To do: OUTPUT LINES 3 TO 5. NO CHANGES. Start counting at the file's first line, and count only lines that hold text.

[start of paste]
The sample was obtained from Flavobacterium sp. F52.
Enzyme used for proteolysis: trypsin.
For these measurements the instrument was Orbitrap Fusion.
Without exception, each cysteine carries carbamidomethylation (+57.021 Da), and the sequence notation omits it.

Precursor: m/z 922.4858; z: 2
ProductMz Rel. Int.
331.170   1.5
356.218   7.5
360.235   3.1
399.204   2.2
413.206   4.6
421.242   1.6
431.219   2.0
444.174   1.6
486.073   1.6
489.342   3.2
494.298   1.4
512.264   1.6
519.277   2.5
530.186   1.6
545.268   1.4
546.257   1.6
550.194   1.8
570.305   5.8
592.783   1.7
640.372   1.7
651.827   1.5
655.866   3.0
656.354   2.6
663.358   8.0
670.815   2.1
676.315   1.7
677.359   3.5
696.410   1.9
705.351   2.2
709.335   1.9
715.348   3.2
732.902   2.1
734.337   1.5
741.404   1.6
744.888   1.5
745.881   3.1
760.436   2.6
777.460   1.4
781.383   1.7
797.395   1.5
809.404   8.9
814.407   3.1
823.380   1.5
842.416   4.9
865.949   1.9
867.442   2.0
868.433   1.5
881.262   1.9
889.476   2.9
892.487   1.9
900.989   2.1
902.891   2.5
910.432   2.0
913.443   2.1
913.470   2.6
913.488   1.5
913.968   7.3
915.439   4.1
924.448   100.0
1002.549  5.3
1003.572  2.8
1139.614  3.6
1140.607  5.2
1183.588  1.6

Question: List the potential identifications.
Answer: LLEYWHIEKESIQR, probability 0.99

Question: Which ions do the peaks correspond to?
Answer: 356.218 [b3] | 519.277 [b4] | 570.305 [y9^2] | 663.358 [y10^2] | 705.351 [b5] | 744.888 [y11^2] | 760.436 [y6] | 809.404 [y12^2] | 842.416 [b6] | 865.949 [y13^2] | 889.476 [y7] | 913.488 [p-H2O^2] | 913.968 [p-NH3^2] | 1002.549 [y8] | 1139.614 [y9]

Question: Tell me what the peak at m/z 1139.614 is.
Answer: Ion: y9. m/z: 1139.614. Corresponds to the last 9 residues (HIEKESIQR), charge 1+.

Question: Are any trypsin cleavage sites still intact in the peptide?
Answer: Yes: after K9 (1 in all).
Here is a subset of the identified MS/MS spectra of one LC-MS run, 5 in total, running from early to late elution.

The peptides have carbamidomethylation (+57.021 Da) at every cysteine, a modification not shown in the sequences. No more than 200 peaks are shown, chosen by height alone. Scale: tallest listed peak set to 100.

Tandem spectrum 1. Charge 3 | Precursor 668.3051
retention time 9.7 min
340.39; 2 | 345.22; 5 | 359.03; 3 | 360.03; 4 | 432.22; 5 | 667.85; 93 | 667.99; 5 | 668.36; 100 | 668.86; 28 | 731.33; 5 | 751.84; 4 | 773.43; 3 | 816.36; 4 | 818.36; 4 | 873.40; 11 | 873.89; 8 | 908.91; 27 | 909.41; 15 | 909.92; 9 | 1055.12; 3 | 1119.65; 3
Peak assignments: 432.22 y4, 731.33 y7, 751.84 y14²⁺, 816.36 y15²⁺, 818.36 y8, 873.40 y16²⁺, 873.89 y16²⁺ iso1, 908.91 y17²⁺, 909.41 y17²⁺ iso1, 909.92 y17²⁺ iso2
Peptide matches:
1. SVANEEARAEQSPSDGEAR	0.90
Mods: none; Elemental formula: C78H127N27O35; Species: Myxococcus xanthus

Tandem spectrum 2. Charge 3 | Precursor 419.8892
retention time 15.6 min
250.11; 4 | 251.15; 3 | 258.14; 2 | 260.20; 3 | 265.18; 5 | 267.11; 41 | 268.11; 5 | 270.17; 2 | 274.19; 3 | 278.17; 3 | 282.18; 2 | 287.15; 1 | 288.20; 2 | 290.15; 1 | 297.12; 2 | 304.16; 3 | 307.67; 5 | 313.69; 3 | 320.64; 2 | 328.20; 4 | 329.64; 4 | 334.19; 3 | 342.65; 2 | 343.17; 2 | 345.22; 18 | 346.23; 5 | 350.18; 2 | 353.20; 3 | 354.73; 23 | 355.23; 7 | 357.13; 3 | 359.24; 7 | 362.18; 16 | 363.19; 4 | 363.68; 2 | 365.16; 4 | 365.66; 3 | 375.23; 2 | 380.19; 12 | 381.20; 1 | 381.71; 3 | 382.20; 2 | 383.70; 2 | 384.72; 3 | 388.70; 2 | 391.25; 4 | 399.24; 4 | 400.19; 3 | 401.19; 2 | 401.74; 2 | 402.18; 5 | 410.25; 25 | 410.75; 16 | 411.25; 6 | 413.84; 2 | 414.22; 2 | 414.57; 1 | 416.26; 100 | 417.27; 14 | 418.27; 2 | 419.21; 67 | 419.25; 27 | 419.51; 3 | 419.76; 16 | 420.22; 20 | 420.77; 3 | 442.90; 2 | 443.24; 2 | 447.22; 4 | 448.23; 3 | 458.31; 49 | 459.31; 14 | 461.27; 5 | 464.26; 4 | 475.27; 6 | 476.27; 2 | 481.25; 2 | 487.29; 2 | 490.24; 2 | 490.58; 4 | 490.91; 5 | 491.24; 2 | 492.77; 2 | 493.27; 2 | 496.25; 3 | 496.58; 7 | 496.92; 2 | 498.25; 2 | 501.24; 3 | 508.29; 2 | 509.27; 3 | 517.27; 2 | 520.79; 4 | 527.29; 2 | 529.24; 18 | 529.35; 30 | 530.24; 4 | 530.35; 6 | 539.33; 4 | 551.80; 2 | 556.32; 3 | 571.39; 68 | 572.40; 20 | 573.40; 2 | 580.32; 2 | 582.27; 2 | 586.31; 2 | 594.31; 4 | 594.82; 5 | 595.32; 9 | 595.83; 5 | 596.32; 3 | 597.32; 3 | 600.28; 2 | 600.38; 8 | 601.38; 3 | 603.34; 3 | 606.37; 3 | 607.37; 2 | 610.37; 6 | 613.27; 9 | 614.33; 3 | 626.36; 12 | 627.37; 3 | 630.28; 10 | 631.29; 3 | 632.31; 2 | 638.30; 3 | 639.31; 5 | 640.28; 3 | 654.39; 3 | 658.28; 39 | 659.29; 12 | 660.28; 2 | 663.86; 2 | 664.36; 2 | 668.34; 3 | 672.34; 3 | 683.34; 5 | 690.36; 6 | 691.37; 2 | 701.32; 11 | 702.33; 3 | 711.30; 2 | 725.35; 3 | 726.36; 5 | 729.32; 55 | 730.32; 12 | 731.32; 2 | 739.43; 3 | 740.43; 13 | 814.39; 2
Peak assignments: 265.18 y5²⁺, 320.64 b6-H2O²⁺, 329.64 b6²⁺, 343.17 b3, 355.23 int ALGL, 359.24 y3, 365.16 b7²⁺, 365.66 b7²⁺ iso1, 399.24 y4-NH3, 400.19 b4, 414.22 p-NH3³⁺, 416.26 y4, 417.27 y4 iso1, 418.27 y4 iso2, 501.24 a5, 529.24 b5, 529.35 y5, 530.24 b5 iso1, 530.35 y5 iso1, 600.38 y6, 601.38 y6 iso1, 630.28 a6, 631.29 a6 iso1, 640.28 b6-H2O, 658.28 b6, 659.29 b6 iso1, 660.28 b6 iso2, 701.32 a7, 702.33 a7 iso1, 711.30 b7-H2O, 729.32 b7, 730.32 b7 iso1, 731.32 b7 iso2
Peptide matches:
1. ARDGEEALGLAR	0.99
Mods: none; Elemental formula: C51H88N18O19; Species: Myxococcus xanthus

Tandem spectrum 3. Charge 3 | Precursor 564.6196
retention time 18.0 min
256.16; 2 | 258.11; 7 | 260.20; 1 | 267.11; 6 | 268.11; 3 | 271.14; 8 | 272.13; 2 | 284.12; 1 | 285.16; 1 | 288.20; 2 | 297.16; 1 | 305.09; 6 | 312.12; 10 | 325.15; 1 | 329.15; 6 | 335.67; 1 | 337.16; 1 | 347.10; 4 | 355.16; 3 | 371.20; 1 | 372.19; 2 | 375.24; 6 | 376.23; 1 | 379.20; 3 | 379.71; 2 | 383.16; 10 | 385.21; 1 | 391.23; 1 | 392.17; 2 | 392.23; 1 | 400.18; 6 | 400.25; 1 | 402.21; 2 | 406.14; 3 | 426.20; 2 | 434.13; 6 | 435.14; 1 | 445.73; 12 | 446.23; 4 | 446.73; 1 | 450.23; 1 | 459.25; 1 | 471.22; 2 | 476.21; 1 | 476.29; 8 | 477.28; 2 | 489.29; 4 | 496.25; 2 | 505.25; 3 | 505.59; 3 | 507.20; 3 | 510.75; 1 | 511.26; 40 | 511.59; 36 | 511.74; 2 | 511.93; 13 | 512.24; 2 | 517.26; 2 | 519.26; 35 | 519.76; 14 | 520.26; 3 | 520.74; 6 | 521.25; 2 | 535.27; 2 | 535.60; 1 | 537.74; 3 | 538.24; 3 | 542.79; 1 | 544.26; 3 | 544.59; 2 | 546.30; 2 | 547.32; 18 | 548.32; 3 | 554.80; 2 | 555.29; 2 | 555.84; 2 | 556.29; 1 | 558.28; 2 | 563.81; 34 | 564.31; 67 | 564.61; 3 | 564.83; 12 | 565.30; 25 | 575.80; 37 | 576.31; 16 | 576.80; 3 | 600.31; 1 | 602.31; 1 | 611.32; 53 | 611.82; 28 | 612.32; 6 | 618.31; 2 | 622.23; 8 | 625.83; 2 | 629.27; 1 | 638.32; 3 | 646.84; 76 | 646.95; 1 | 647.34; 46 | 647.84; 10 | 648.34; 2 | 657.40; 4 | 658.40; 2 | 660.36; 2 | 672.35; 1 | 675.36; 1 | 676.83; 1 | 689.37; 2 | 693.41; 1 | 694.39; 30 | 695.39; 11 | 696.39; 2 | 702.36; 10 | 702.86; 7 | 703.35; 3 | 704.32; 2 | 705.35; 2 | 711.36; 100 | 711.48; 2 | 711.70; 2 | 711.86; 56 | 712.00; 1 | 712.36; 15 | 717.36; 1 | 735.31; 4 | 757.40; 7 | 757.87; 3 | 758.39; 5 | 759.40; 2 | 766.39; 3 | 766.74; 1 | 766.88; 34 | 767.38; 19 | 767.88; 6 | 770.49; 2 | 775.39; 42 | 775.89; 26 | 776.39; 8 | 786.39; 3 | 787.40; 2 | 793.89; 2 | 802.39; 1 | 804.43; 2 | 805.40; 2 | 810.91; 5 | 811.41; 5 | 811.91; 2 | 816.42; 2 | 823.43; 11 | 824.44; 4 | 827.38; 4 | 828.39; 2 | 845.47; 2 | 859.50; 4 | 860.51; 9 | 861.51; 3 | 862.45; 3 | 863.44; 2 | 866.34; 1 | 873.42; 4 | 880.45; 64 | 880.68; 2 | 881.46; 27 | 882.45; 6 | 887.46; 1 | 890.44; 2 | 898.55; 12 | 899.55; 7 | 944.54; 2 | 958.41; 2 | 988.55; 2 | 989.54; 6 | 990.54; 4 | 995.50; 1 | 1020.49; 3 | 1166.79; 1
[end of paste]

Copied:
For these measurements the instrument was Orbitrap Fusion.
Without exception, each cysteine carries carbamidomethylation (+57.021 Da), and the sequence notation omits it.

Precursor: m/z 922.4858; z: 2